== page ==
Fields, Forests & Wetlands Foods of Eastern North America
A Complete Wild Food Guide
Season: Spring to Early Fall
Urban, Rural or Both: Both
Wood Sorrel (Oxalis stricta). Known also as: Sourgrass, Common Yellow Woodsorrel, Yellow Woodsorrel, Common Yellow Oxalis, Lemon Clover, Upright Yellow-Sorrel.
This is one of many plants that has higher than average levels of oxalic acid, please see note here.
Since it is higher than average in Oxalic acid, I suggest not eating it raw, but if you do, keep the quantity very low. By the way, some people really dislike the taste of it. I find it tart and pleasant in very small quantities. Cooked is the way to go, and I also suggest using it as a spice in foods, not as a vegetable. The tartness will add some zing to foods, and the small amounts will not be harmful to the average person.
Growing this plant in your home garden:
I don't know, but I can't see why this would not establish at home if you have the right conditions - see "Habitat" below. Seeds gathered raked into top of soil should do the trick.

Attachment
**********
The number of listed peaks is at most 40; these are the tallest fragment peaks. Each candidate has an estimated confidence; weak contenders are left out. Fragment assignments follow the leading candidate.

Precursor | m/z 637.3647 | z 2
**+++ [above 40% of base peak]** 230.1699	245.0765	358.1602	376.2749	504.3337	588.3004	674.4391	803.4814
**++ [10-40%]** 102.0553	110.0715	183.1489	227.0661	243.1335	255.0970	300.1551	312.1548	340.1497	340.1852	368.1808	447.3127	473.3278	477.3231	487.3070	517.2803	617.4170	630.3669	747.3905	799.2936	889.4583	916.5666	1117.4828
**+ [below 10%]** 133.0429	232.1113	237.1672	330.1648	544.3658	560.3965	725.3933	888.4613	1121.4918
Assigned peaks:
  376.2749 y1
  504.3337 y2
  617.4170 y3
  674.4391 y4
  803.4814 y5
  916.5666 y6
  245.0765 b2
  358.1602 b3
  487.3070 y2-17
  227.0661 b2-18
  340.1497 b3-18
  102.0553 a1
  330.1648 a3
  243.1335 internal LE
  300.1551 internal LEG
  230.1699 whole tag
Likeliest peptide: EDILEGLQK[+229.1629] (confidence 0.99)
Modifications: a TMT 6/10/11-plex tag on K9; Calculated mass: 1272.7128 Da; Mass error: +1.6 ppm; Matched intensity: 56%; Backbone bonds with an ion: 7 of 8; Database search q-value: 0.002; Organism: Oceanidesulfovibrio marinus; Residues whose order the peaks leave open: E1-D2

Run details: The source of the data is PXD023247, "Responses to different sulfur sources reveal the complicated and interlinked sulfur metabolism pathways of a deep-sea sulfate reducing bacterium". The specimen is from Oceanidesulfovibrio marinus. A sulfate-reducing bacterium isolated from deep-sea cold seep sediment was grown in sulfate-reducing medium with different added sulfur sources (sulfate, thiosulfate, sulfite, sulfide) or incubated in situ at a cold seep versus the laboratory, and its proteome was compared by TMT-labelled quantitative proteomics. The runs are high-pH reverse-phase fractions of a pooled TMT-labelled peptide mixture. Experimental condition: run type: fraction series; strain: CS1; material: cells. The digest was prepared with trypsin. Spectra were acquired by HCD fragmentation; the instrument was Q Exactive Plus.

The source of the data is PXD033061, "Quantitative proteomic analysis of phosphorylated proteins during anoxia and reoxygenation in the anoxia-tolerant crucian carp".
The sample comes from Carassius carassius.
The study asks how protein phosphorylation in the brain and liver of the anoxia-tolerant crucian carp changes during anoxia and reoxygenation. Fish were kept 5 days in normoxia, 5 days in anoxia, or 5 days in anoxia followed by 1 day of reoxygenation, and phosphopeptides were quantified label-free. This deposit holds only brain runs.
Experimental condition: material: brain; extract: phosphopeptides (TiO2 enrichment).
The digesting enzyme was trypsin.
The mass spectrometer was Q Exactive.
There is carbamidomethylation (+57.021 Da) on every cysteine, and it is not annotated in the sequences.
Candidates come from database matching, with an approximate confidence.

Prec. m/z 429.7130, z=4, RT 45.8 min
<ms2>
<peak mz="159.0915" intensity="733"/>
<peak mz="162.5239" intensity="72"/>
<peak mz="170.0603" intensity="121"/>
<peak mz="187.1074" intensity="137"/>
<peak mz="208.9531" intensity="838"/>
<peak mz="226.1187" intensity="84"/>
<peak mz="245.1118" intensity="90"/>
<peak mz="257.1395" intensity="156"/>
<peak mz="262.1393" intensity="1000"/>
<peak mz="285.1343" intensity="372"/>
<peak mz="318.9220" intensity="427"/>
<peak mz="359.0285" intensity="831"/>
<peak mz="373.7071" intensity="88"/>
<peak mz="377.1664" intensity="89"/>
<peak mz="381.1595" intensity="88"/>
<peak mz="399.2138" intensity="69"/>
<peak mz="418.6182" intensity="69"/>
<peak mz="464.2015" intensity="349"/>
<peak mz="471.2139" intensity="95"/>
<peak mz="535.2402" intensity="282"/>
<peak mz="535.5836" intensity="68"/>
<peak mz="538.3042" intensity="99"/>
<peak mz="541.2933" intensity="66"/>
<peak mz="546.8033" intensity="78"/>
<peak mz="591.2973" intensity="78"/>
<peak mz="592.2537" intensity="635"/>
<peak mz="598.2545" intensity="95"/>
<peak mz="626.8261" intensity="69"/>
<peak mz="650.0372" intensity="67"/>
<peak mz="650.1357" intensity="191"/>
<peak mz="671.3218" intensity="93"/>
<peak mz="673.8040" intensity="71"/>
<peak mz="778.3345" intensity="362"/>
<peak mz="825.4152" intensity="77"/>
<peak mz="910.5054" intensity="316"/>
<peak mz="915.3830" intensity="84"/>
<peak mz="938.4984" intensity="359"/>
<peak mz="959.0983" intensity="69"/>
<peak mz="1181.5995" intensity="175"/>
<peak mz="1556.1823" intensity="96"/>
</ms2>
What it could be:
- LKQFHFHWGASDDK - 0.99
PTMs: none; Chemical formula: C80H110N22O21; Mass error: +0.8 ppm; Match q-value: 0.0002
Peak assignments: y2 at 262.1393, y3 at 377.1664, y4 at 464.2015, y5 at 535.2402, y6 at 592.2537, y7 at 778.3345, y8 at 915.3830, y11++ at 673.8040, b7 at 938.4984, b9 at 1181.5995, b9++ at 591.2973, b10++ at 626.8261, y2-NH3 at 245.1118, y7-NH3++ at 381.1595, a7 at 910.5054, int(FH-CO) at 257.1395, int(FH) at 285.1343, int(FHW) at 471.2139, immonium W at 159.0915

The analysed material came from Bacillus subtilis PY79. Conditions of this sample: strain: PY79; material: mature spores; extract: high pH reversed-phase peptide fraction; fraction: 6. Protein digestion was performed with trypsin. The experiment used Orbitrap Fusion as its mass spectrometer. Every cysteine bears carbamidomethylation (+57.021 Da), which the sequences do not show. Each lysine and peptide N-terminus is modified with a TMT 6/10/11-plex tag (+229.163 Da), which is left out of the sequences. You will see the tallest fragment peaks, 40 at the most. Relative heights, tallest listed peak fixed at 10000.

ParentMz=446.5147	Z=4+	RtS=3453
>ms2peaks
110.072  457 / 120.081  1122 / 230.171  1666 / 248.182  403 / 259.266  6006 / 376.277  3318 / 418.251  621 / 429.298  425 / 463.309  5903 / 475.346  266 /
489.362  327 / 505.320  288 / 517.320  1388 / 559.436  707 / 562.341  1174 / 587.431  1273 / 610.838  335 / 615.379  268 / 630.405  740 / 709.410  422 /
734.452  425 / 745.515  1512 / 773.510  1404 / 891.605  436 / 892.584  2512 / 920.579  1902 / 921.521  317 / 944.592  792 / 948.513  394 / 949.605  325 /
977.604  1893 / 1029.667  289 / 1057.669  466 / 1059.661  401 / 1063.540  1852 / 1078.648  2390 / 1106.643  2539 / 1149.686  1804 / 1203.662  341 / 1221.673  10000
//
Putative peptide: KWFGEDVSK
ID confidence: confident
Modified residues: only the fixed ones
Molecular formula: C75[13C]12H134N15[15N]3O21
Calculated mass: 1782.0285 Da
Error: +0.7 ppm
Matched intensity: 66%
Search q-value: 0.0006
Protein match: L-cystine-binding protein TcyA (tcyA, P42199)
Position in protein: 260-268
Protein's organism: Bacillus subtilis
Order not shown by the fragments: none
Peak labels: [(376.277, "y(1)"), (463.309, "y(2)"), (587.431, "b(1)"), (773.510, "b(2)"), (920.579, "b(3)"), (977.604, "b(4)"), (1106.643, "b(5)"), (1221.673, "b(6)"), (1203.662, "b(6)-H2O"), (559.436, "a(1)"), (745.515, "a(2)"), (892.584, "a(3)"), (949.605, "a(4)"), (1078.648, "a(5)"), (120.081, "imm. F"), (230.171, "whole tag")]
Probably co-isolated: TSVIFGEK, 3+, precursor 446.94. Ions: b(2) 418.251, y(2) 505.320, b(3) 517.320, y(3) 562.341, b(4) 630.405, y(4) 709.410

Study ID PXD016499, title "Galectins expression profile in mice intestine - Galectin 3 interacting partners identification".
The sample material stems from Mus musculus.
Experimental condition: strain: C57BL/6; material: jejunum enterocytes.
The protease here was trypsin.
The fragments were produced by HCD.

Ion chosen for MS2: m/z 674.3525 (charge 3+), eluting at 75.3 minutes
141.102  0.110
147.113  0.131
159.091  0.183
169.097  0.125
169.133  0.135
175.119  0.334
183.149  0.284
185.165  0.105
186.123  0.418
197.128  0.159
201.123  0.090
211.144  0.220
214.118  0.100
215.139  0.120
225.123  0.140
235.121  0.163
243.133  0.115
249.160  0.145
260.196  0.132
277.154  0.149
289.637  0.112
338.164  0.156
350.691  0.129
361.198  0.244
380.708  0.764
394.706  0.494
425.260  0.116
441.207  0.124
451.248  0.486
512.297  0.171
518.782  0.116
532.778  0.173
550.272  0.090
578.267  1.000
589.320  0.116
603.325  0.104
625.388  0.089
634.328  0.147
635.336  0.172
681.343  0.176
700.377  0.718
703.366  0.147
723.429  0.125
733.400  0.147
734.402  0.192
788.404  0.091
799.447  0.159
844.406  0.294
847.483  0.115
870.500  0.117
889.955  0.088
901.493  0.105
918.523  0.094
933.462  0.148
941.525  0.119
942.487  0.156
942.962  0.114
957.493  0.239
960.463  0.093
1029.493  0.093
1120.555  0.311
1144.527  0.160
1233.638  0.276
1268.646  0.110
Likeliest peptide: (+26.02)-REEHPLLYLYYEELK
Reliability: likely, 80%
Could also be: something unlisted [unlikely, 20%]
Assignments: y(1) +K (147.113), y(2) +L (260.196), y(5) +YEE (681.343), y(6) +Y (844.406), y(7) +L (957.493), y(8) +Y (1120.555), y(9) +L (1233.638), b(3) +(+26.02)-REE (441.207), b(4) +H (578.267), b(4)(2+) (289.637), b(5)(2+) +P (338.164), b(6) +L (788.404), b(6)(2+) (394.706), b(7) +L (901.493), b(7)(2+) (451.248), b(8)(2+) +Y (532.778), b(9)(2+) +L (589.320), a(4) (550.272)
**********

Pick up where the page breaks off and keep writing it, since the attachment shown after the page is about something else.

- Plant Size: Up to 30 cm (12 inches) high.
- Duration: Annual & Perennial
- Leaf Shape: Compound leaf made up of three heart shaped leaflets
- Leaf Phyllotaxis (Leaf Arrangement) on branch: Alternate
- Leaf Size: Each leaflet up to 2.0 cm (4/5 inches) wide
- Leaf Margin: Entire (smooth edged)
- Leaf Notes: Leaves look similar to Clover leaves, the main difference being that each leaflet of a Clover leaf is rounded with no indentation at the tip, while the Wood Sorrel leaf is greatly indented at the tip giving the characteristic heart shape. The leaves exhibit a trait called Nyctinasty which means, when it gets dark the leaf closes, then opens again in light. It closes by each leaflet folding along the central vein.
- Flowers: Yellow, five petalled. Diameter of entire flower is just a bit bigger than the diameter of each leaflet.
- Fruit: Reddish tan, oval with tip at one end, just over 1 mm long seed
- Habitat: Needs full sun. Likes well drained soil, does well on gravely, sandy land. Prefers loose alkaline soils that are either dry or moist but not wet. Can grow in soils that are low in nutrients. Does well where there is limestone gravels. In grassy areas.
- Recipe search on the web here (Google search) and here (Bing search).
- Pictures on the web here (Google images) and here (Bing images).
- USDA distribution map and plant profile here.
- The Biota of North America Program (BONAP) distribution map here. BONAP map color key here.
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